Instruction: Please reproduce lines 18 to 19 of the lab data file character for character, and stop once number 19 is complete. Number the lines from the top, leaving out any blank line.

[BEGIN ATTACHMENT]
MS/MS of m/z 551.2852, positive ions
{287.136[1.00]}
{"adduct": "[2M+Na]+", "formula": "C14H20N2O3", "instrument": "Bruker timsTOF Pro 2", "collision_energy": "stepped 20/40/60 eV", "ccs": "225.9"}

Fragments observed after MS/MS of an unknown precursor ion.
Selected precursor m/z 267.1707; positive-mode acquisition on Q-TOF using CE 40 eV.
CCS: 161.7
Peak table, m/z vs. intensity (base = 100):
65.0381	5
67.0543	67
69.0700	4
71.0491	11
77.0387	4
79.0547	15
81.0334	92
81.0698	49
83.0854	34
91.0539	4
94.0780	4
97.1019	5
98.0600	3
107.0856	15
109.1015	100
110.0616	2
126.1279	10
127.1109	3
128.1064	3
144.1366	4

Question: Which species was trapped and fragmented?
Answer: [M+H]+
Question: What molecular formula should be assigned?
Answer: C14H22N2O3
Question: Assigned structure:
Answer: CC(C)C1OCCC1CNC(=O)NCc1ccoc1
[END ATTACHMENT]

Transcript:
94.0780	4
97.1019	5